>>> developers. How should the CMake design/implementation be tested?
>>> Other considerations
>>> add your requirement/features here.
>>> Useful Resources
>>> âEffective CMake" - https://www.youtube.com/watch?v=bsXLMQ6WgIk
>>> Please try to keep this discussion on this list.
>>> I know that there has been a lot going on on slack. But having it in two
>>> places makes it harder for me to review and summarize. Also slack
>>> doesn't conveniently maintain comment hierarchy. So please try to keep
>>> this discussion on this list.
>> I strongly suggest that the goal of using CMake with Boost begin with
>> making Boost libraries, whether header-only or built, available to CMake
>> projects. This also means that we have a way of testing whether or not
>> such a solution actually works for any given Boost library. My own
>> preference for testing whether or not such a solution would work or not
>> would be to use our current b2/Boost Build test jamfiles, but if this is
>> too difficult to do we still need some way to test the solution for each
>> library so each library maintainer can see whether or not the solution
>> we choose works for his library.
>> This should be our first goal and all other goals should be tabled until
>> and when we can have a solution where this works flawlessly and there is
>> a general agreement that whatever proposal is chosen to implement this
>> is best.
>> Only when the above is fully accomplished should Boost then look into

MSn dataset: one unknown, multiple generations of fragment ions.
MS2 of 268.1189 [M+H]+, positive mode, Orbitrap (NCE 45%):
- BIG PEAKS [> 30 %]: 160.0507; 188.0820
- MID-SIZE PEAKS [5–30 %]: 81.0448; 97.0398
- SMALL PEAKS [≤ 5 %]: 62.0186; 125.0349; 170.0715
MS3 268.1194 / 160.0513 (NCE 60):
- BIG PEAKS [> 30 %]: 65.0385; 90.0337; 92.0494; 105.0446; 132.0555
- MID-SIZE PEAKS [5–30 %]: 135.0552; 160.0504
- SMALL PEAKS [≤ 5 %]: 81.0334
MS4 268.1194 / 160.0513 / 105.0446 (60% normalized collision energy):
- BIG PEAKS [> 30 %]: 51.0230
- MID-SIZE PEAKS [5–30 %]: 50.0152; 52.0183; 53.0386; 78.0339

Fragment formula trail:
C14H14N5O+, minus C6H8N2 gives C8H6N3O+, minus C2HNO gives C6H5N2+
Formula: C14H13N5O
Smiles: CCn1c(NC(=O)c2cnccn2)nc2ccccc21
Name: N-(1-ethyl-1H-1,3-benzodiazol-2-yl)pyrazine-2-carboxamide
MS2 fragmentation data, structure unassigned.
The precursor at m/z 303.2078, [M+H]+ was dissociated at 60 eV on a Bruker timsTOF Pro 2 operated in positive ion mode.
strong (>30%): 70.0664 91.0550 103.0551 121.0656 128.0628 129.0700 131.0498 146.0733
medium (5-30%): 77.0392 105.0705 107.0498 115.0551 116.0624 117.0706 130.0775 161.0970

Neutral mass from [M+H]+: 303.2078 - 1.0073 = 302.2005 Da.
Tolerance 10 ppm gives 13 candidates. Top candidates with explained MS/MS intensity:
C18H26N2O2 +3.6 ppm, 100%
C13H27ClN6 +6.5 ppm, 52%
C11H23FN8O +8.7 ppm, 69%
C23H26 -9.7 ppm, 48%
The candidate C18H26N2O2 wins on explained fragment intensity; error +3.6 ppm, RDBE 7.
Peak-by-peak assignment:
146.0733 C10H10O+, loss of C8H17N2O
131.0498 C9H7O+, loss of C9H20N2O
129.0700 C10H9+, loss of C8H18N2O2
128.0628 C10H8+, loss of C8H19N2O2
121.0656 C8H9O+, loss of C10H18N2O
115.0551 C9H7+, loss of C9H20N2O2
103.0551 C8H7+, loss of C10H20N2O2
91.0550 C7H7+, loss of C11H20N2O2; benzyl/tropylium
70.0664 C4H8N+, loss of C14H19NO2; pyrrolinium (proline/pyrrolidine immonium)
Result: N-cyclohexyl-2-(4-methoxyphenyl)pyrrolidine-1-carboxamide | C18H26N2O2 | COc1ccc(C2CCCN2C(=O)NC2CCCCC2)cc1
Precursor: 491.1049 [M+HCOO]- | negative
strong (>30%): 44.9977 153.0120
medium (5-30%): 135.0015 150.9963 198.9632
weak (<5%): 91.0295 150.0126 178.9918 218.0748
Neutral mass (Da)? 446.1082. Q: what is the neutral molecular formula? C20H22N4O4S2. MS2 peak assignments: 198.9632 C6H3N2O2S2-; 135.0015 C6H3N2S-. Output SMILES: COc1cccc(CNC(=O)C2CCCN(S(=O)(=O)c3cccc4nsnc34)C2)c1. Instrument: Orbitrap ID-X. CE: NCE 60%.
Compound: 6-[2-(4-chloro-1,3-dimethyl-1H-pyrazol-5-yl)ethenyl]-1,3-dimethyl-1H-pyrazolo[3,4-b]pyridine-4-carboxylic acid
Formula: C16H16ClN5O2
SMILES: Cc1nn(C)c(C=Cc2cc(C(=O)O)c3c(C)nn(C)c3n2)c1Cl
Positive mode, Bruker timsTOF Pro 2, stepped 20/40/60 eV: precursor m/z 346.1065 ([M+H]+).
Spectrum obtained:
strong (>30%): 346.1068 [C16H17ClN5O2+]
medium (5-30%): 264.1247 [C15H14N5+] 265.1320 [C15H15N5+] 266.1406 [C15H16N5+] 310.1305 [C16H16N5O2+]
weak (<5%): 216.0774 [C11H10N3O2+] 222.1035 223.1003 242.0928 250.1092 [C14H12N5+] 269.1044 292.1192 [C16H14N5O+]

>> the goal of using CMake internally, perhaps for test, docs, building
>> libraries, or what-not. We need to work this way because every solution
>> is bound to end with comments that it does X but does not do Y or it
>> does X and Y but does not do Z, and we all know where these endless
>> arguments end: that we end up doing nothing because we start by trying
>> to do too much and we can never reach agreement.
> I agree with you in so far, that the focus should be on the interface
> (how to consume boost libraries) and less on the implementation details,
> but I see two practical reasons, why it is beneficial to immediately
> use cmake (at least) for building too:
> 1) Creating a CMake target for a separately compiled binary that can be
> consumed by the user is about the same effort as using cmake to build
> the library (if necessary) in which case you get the interface
> information for free (switching to cmake for unit-tests and docs is a
> different topic).
> 2) "making Boost libraries [...] available to CMake projects" for me also